Once-prosperous New Zealand provinces are falling into
the economic doldrums as politics and policies focus on the
urban powerhouses of Auckland and Wellington, according to a
The New Zealand Institute of Economic Research report on
regional economies says complex, misunderstood regional
economies range from triumphant to troubled.
''Regional considerations need greater prominence in the
political and economic debate,'' NZIER principal economist
Shamubeel Eaqub said.
As the country headed towards a general election, Auckland
and Wellington's views and needs were well heard.
''But what about Taranaki, which has the highest GDP per
capita in the country? What about Northland and
Gisborne-Hawkes Bay which rank near the bottom on many
Mr Eaqub and his colleague John Stephenson wrote the report
as a stocktake of New Zealand's regional economies.
They warned future social and demographic trends, such as
continued urbanisation and ageing populations, would favour
complex, urban centres to the detriment of regional
A typical Auckland family had an income of about $77,000 a
year, compared with $60,000 in Waikato and $47,000 in
Northland. The gaps would widen if economic prosperity in
provincial economies did not improve, Mr Eaqub said.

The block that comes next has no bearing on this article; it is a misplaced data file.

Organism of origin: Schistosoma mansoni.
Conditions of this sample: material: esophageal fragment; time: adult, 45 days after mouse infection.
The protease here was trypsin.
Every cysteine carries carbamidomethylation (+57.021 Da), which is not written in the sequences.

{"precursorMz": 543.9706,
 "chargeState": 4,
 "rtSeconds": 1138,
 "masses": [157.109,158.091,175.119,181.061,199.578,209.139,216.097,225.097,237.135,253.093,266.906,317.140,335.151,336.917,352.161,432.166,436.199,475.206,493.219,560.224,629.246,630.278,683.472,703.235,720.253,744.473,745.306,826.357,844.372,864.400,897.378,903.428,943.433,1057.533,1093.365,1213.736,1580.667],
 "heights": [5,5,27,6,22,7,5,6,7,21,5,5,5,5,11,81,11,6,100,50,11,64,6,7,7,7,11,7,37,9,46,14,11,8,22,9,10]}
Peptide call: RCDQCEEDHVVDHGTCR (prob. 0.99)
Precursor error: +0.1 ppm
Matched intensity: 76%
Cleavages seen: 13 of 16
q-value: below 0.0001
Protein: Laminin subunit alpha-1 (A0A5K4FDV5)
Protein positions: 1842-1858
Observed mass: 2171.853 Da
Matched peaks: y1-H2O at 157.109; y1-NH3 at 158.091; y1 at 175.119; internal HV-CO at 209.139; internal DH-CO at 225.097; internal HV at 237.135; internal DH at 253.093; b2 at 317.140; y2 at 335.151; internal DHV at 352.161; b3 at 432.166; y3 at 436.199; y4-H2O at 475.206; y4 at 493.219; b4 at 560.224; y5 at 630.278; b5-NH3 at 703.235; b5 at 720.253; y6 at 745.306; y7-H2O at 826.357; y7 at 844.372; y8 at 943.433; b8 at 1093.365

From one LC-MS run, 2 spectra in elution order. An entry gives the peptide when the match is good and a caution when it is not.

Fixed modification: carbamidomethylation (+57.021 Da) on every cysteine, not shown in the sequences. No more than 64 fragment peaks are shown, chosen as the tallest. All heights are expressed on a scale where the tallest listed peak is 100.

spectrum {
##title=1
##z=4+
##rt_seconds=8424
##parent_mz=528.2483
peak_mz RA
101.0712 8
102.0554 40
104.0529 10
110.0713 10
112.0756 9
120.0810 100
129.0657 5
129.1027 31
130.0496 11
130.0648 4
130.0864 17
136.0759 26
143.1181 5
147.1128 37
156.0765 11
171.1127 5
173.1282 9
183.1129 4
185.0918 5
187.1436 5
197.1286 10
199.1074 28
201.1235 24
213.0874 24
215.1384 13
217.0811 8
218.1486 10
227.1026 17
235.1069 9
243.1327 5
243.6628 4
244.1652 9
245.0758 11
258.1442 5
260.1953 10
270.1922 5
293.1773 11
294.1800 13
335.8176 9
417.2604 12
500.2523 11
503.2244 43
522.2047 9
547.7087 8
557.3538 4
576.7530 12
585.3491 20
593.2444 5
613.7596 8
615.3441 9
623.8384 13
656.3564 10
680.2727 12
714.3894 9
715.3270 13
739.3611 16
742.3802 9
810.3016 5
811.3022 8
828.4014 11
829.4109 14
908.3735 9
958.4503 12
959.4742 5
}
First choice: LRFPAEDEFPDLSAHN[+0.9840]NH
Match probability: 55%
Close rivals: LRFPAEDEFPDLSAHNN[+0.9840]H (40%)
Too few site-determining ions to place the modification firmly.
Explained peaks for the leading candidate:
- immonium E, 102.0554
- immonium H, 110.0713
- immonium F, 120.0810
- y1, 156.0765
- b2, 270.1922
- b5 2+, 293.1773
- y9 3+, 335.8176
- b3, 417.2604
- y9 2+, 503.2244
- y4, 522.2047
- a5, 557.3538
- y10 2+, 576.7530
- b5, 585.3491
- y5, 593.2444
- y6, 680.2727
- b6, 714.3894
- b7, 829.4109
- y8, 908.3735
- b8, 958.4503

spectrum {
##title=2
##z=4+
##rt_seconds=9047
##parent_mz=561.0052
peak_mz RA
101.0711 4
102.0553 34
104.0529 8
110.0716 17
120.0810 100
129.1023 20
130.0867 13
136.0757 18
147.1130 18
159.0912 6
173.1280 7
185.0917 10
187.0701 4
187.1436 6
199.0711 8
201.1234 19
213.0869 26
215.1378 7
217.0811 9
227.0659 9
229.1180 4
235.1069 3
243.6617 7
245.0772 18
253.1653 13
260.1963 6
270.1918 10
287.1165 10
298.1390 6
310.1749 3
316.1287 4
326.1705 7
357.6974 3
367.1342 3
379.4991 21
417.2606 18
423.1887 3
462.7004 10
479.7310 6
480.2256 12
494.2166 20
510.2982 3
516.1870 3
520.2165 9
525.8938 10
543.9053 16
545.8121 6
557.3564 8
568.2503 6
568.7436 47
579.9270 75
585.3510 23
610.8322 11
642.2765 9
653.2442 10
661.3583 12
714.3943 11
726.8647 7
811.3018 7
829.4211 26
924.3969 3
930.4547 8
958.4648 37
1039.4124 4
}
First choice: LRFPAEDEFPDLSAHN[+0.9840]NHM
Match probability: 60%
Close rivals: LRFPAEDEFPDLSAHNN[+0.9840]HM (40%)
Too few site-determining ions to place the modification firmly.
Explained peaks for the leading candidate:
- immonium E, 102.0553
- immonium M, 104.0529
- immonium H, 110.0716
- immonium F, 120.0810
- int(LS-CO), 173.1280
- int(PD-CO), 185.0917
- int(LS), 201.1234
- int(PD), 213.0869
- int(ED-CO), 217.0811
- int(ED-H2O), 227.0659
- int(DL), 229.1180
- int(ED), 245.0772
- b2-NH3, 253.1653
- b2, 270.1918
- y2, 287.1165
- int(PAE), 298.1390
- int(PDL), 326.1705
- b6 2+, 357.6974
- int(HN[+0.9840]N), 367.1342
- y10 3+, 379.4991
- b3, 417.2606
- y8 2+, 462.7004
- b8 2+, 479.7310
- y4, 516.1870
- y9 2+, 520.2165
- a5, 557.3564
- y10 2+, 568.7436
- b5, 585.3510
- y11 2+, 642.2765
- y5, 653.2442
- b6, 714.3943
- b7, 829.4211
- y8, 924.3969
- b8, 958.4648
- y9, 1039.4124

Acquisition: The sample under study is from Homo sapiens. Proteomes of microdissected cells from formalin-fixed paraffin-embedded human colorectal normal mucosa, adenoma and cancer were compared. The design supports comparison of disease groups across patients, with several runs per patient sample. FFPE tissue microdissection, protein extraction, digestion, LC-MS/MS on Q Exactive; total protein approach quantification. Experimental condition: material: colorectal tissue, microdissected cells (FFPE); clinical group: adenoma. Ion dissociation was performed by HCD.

The study of regional data found how closely interconnected
regions were. Growth in one region could spill over to
others. A neighbouring region might benefit from such growth
if it had complementary specialisations, but lose out if it
had the same specialisations.
New Zealand, and every one of its regions, was facing the
forces of broad secular trends. Those affected where people
lived and worked, businesses made investments and central and
local authorities delivered the supporting infrastructure.
Forces tended to favour the urban centres to the detriment of
regional communities, he said.
The focus on regional performance would be under an
increasing spotlight. There was no single recipe for success.
''The similarities between regions, and the issues they face,
mean we need to think about the country as a whole. But there
are enough differences to require a closer look to understand
the causes of these differences and find place-specific
strategies,'' Mr Eaqub said.
Two distinctively urban economies:
• Auckland and Wellington. They have complex economies and
very high human capital.
• Three distinctively resource-based economies: Taranaki,
Upper South Island and Southland with concentrated exposures
to natural commodities and international commodity
• Remaining regions are driven by common national factors.